Get more out of that G-run, yeeh-hah

guitarWith  many of my students I work on improvisation and developing  runs. In this lesson In will use a classic bluegrass run to show how you can get much more out of it in terms of developing solo ideas and phrases.  In this lesson we will use a standard run from the bluegrass genre and see where it might take us when creating our own break over a standard chord progression. 

The run we’ll use is a G major run, essentially a G major blues scale (G major pentatonic plus minor third or so you wish the E blues scale started on the G note). Ultimately we will use the lesson material to play a break over the following common chord progression ( BIG SANDY RIVER).

||: G  |  G  |  D  |  D  |

  |  G  |  G  |  D  |  G  :||

||: G  |  C  |  D   |  G  |

  |  G  |  C  |  D   |  G  :||

The G major blues scale run

Ok,  here  we go.

Ex. 1

ex-1

We could also do this run in a closed  position (no open strings)

Ex.2

ex-2

First of all transpose the run to C and D

ex-3

Play it backwards

Ex 4

ex-4

I’ll leave it up to you to play this in closed position and to transpose it to C and D.

Playing around with these six notes we can come up with alternatives.

Playing  around with the notes

Ex 5  Start at a different place in time

ex-5

Ex 6 Leave out the root

ex-6

Adding notes

Ex 7 Adding the flat 7th

ex-7

Ex 8 Adding the flat 7th

ex-8

While all examples are in G I leave it up to you to transpose.

Application of what was learned: Big Sandy River break/solo

Time to apply what we have been doing so far to a real life situation: a break over the chord structure of Big Sandy River, a bluegrass standard. A melody arrangement of the tune can be found here >>>

bsr-1

bsr-2

bsr-3

bsr-4

bsr-5

bsr-6

bsr-7

bsr-8

Experiment with hammer-on pull-off etc, remember that this is alternate picked (on the beat down, off the beat up) and if you have a question let me know. Below a you tube video of Big Sandy River for some extra inspiration.

All the examples and the break are available as a pdf here >>>

 

Have fun!

Using the Lydian Mode

38954_422793518215_501308215_4610668_3753202_nSometimes we stumble upon the Maj7#11 chord in our musical ventures.

The maj7#11 chord is sometimes referred to as the Lydian chord associated with the fourth step in a harmonized major scale, at which we find the Lydian mode (major scale with raised 4th).

In this lesson we will look at 3 possible approaches, which will also work to color up a normal major triad,  maj7 chords, 6 chords, maj7 9, 6/9 chords or
majo 7/13 chords.

The raised fourth gives the mode an airy sound. Some players that use this as one of their favored scales are: Steve Vai, Joe Satriani, Eric Johnson, Scott Henderson and John Scofield and Albert Lee. The scale is commonly applied by many jazz guitar players and modern rockers alike.

Lydian mode

The lydian mode to which the maj7#11 chord refers is the fourth mode of the major scale. So an F maj7#11 is associated with the F Lydian mode which is the C major scale but started on the fourth note. While some people prefer to learn and use the Lydian mode, I teach my students to play the major scales they already know and shift the tonal center/ root to F.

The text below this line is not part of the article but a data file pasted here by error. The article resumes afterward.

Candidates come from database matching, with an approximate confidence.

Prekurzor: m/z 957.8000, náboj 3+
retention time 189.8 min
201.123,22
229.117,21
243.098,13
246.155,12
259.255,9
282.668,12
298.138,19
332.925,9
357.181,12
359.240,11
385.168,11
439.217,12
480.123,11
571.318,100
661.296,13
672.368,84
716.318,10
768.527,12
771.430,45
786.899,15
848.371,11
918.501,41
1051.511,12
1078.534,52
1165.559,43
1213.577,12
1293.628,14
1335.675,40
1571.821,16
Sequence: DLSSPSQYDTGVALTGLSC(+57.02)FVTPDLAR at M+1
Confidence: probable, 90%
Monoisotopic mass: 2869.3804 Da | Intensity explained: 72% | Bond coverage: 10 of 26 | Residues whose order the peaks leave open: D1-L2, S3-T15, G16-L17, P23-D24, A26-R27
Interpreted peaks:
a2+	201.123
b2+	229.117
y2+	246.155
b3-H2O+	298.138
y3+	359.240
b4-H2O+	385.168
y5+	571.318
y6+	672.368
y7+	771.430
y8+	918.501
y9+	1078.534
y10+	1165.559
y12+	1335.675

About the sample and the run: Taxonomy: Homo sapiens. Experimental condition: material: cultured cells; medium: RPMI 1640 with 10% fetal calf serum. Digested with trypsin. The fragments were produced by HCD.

Below is an example of the E lydian mode played in the VI position on the guitar. Effectively however you can translate that back to the B major scale which has the E (lydian mode) on the fourth step. (E.g. B major scale over E).

Lydian 001

Below is a lick using the E Lydian (read B major scale) in the position VI.

Lydian 002

In one of the lessons we discussed the G major scale. In this lesson we found the lick the following G major lick.

Trying shifting this lick up four positions and play it over a E chord.

Pentatonic Scales

Most guitar players start their lead guitar playing and improvisation using the minor pentatonic scale. In this case the pentatonic approach offers some additional options where it comes to playing extended sequences 0r when you enjoy a more layered approach.

First of is the pentatonic scale half a step below the root of the chord. So of we go for E, that would make it the  D# minor pentatonic which has the notes D#, F#, G#, A#, C#. When we set off these notes against an E major chord the pentatonic scale provides us with the maj 7, 9, 3, #11 and 6/13.

Lydian 003

Why I like using pentatonic scales is because they lead easier into motive type of approaches with less of a risk of sounding like you a racing up and down a scale.

While the D# minor pentatonic scale is the preferred one for outlining the Lydian mode, the (E major) or C#minor pentatonic scale allows for outlining the major triad and 6 chord. The B major (or G# minor pentatonic scale) is another way of outlining the chord and is closest related to the underlying B major scale.

Here a D# minor pentatonic lick over E maj7

Lydian 004

Shifting around triads

Sometimes you will find the lydian chord represented as a slash chord.
The E maj7 may sometimes be written down as a F#/E (read F# with an E in the bass or F# over E root).

Similar as to indicated for the use of pentatonic scales, you could move around these two triads as arpeggios and it will create some nice lead lines.

Lydian 005

To add more possibilities you could opt to also include the two minor parallel triads of E and F#, being C#minor and D# minor.

Have fun and try out some of your general major licks as lydian licks by changing the underlying chord. So if you have some licks in C major, try what happens if you play these over an F chord, or some licks in G major over a C chord Likewise, if you have some A natural minor scale licks, play them over F, E natural minor scale licks over C etc.  You’ll be amazed how these same old licks get a new life when applied in a different context.